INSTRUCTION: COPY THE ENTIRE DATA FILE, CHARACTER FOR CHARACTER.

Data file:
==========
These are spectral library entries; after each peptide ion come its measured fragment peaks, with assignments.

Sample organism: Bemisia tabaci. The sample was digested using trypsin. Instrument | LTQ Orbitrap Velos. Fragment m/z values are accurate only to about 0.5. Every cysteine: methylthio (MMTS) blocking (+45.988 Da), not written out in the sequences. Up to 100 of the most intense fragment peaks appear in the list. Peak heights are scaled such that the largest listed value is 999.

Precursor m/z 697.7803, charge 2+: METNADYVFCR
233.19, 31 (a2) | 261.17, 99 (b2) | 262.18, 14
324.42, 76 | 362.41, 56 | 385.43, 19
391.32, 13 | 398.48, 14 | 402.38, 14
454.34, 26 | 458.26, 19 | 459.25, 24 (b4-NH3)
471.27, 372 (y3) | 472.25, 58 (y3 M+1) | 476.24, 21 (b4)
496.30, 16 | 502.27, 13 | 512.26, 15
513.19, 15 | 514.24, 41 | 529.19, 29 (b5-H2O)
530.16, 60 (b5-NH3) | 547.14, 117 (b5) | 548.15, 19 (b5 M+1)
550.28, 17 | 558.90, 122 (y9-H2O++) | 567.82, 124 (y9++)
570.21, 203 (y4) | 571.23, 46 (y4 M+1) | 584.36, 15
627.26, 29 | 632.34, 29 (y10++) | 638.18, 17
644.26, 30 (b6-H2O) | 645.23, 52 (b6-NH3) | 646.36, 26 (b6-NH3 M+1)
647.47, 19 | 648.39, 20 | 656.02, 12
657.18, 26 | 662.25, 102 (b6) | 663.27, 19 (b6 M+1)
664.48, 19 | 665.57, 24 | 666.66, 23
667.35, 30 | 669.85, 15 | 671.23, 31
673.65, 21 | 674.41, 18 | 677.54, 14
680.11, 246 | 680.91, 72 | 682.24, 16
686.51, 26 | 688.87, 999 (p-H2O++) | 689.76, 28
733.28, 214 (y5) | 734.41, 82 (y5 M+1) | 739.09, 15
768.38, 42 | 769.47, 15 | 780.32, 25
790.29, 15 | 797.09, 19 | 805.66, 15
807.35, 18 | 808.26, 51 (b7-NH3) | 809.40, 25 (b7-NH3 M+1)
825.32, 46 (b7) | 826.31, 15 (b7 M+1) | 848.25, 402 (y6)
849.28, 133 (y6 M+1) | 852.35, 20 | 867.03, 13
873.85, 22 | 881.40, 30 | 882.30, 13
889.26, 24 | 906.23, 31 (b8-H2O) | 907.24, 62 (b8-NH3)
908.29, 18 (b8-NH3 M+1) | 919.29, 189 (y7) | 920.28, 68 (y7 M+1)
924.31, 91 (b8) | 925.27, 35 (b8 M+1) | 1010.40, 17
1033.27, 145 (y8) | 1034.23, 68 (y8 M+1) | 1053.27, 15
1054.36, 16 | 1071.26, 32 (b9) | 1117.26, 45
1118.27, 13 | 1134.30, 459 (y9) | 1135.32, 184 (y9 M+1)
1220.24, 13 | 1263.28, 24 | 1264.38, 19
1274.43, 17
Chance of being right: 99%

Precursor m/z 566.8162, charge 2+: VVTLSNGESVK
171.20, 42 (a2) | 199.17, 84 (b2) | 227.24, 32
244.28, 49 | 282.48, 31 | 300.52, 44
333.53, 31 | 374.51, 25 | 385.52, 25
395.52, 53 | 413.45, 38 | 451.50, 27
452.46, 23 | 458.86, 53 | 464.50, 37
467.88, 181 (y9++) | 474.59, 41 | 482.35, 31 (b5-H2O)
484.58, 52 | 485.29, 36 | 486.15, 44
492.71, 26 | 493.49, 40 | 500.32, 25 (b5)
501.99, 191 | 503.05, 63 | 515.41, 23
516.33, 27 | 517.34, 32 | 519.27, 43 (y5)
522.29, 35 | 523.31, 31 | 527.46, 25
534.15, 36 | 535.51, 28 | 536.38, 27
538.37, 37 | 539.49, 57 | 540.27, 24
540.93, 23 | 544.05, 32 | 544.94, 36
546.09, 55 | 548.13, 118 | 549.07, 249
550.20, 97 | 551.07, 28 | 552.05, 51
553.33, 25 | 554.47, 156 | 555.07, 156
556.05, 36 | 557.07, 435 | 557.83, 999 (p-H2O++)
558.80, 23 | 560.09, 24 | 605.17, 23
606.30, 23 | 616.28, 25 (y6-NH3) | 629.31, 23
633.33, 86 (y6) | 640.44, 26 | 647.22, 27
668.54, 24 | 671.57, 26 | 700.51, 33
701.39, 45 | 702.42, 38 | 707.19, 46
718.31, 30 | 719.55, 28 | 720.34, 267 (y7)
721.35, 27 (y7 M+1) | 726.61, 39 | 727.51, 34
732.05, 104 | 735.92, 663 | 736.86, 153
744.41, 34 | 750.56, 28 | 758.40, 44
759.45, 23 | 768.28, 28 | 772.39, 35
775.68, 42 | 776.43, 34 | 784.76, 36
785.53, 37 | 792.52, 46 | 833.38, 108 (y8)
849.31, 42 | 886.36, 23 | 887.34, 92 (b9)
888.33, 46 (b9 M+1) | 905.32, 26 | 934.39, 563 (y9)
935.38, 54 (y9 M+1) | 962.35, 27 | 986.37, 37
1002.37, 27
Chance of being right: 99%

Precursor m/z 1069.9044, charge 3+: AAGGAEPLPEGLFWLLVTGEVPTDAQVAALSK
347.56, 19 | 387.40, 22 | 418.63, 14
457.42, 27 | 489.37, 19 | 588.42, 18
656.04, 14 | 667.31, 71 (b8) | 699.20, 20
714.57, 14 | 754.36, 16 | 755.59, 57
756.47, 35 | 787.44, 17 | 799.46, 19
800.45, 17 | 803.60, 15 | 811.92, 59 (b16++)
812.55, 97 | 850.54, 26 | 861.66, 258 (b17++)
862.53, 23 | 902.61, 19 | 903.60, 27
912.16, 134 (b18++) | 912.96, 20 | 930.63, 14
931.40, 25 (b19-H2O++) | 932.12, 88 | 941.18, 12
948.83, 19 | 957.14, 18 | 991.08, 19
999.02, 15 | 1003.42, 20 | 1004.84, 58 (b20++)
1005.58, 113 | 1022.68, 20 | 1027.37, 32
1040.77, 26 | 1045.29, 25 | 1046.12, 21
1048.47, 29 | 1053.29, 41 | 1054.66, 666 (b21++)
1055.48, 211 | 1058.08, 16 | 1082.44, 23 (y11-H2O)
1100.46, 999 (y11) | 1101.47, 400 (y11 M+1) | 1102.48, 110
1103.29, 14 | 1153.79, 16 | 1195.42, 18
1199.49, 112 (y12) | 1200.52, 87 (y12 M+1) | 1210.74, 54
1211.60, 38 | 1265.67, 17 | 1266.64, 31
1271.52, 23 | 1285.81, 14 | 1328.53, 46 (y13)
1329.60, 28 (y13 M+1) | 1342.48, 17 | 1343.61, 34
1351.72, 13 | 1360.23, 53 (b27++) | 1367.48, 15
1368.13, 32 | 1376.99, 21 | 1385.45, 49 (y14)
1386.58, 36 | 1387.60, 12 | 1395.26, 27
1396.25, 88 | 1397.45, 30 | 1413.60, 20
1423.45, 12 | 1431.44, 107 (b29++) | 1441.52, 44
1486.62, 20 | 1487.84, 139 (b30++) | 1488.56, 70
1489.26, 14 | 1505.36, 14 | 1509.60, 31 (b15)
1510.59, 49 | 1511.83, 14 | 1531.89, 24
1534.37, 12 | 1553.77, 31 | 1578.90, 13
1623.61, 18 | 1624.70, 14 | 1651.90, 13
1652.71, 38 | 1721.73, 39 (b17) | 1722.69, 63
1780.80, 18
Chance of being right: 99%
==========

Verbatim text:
These are spectral library entries; after each peptide ion come its measured fragment peaks, with assignments.

Sample organism: Bemisia tabaci. The sample was digested using trypsin. Instrument | LTQ Orbitrap Velos. Fragment m/z values are accurate only to about 0.5. Every cysteine: methylthio (MMTS) blocking (+45.988 Da), not written out in the sequences. Up to 100 of the most intense fragment peaks appear in the list. Peak heights are scaled such that the largest listed value is 999.

Precursor m/z 697.7803, charge 2+: METNADYVFCR
233.19, 31 (a2) | 261.17, 99 (b2) | 262.18, 14
324.42, 76 | 362.41, 56 | 385.43, 19
391.32, 13 | 398.48, 14 | 402.38, 14
454.34, 26 | 458.26, 19 | 459.25, 24 (b4-NH3)
471.27, 372 (y3) | 472.25, 58 (y3 M+1) | 476.24, 21 (b4)
496.30, 16 | 502.27, 13 | 512.26, 15
513.19, 15 | 514.24, 41 | 529.19, 29 (b5-H2O)
530.16, 60 (b5-NH3) | 547.14, 117 (b5) | 548.15, 19 (b5 M+1)
550.28, 17 | 558.90, 122 (y9-H2O++) | 567.82, 124 (y9++)
570.21, 203 (y4) | 571.23, 46 (y4 M+1) | 584.36, 15
627.26, 29 | 632.34, 29 (y10++) | 638.18, 17
644.26, 30 (b6-H2O) | 645.23, 52 (b6-NH3) | 646.36, 26 (b6-NH3 M+1)
647.47, 19 | 648.39, 20 | 656.02, 12
657.18, 26 | 662.25, 102 (b6) | 663.27, 19 (b6 M+1)
664.48, 19 | 665.57, 24 | 666.66, 23
667.35, 30 | 669.85, 15 | 671.23, 31
673.65, 21 | 674.41, 18 | 677.54, 14
680.11, 246 | 680.91, 72 | 682.24, 16
686.51, 26 | 688.87, 999 (p-H2O++) | 689.76, 28
733.28, 214 (y5) | 734.41, 82 (y5 M+1) | 739.09, 15
768.38, 42 | 769.47, 15 | 780.32, 25
790.29, 15 | 797.09, 19 | 805.66, 15
807.35, 18 | 808.26, 51 (b7-NH3) | 809.40, 25 (b7-NH3 M+1)
825.32, 46 (b7) | 826.31, 15 (b7 M+1) | 848.25, 402 (y6)
849.28, 133 (y6 M+1) | 852.35, 20 | 867.03, 13
873.85, 22 | 881.40, 30 | 882.30, 13
889.26, 24 | 906.23, 31 (b8-H2O) | 907.24, 62 (b8-NH3)
908.29, 18 (b8-NH3 M+1) | 919.29, 189 (y7) | 920.28, 68 (y7 M+1)
924.31, 91 (b8) | 925.27, 35 (b8 M+1) | 1010.40, 17
1033.27, 145 (y8) | 1034.23, 68 (y8 M+1) | 1053.27, 15
1054.36, 16 | 1071.26, 32 (b9) | 1117.26, 45
1118.27, 13 | 1134.30, 459 (y9) | 1135.32, 184 (y9 M+1)
1220.24, 13 | 1263.28, 24 | 1264.38, 19
1274.43, 17
Chance of being right: 99%

Precursor m/z 566.8162, charge 2+: VVTLSNGESVK
171.20, 42 (a2) | 199.17, 84 (b2) | 227.24, 32
244.28, 49 | 282.48, 31 | 300.52, 44
333.53, 31 | 374.51, 25 | 385.52, 25
395.52, 53 | 413.45, 38 | 451.50, 27
452.46, 23 | 458.86, 53 | 464.50, 37
467.88, 181 (y9++) | 474.59, 41 | 482.35, 31 (b5-H2O)
484.58, 52 | 485.29, 36 | 486.15, 44
492.71, 26 | 493.49, 40 | 500.32, 25 (b5)
501.99, 191 | 503.05, 63 | 515.41, 23
516.33, 27 | 517.34, 32 | 519.27, 43 (y5)
522.29, 35 | 523.31, 31 | 527.46, 25
534.15, 36 | 535.51, 28 | 536.38, 27
538.37, 37 | 539.49, 57 | 540.27, 24
540.93, 23 | 544.05, 32 | 544.94, 36
546.09, 55 | 548.13, 118 | 549.07, 249
550.20, 97 | 551.07, 28 | 552.05, 51
553.33, 25 | 554.47, 156 | 555.07, 156
556.05, 36 | 557.07, 435 | 557.83, 999 (p-H2O++)
558.80, 23 | 560.09, 24 | 605.17, 23
606.30, 23 | 616.28, 25 (y6-NH3) | 629.31, 23
633.33, 86 (y6) | 640.44, 26 | 647.22, 27
668.54, 24 | 671.57, 26 | 700.51, 33
701.39, 45 | 702.42, 38 | 707.19, 46
718.31, 30 | 719.55, 28 | 720.34, 267 (y7)
721.35, 27 (y7 M+1) | 726.61, 39 | 727.51, 34
732.05, 104 | 735.92, 663 | 736.86, 153
744.41, 34 | 750.56, 28 | 758.40, 44
759.45, 23 | 768.28, 28 | 772.39, 35
775.68, 42 | 776.43, 34 | 784.76, 36
785.53, 37 | 792.52, 46 | 833.38, 108 (y8)
849.31, 42 | 886.36, 23 | 887.34, 92 (b9)
888.33, 46 (b9 M+1) | 905.32, 26 | 934.39, 563 (y9)
935.38, 54 (y9 M+1) | 962.35, 27 | 986.37, 37
1002.37, 27
Chance of being right: 99%

Precursor m/z 1069.9044, charge 3+: AAGGAEPLPEGLFWLLVTGEVPTDAQVAALSK
347.56, 19 | 387.40, 22 | 418.63, 14
457.42, 27 | 489.37, 19 | 588.42, 18
656.04, 14 | 667.31, 71 (b8) | 699.20, 20
714.57, 14 | 754.36, 16 | 755.59, 57
756.47, 35 | 787.44, 17 | 799.46, 19
800.45, 17 | 803.60, 15 | 811.92, 59 (b16++)
812.55, 97 | 850.54, 26 | 861.66, 258 (b17++)
862.53, 23 | 902.61, 19 | 903.60, 27
912.16, 134 (b18++) | 912.96, 20 | 930.63, 14
931.40, 25 (b19-H2O++) | 932.12, 88 | 941.18, 12
948.83, 19 | 957.14, 18 | 991.08, 19
999.02, 15 | 1003.42, 20 | 1004.84, 58 (b20++)
1005.58, 113 | 1022.68, 20 | 1027.37, 32
1040.77, 26 | 1045.29, 25 | 1046.12, 21
1048.47, 29 | 1053.29, 41 | 1054.66, 666 (b21++)
1055.48, 211 | 1058.08, 16 | 1082.44, 23 (y11-H2O)
1100.46, 999 (y11) | 1101.47, 400 (y11 M+1) | 1102.48, 110
1103.29, 14 | 1153.79, 16 | 1195.42, 18
1199.49, 112 (y12) | 1200.52, 87 (y12 M+1) | 1210.74, 54
1211.60, 38 | 1265.67, 17 | 1266.64, 31
1271.52, 23 | 1285.81, 14 | 1328.53, 46 (y13)
1329.60, 28 (y13 M+1) | 1342.48, 17 | 1343.61, 34
1351.72, 13 | 1360.23, 53 (b27++) | 1367.48, 15
1368.13, 32 | 1376.99, 21 | 1385.45, 49 (y14)
1386.58, 36 | 1387.60, 12 | 1395.26, 27
1396.25, 88 | 1397.45, 30 | 1413.60, 20
1423.45, 12 | 1431.44, 107 (b29++) | 1441.52, 44
1486.62, 20 | 1487.84, 139 (b30++) | 1488.56, 70
1489.26, 14 | 1505.36, 14 | 1509.60, 31 (b15)
1510.59, 49 | 1511.83, 14 | 1531.89, 24
1534.37, 12 | 1553.77, 31 | 1578.90, 13
1623.61, 18 | 1624.70, 14 | 1651.90, 13
1652.71, 38 | 1721.73, 39 (b17) | 1722.69, 63
1780.80, 18
Chance of being right: 99%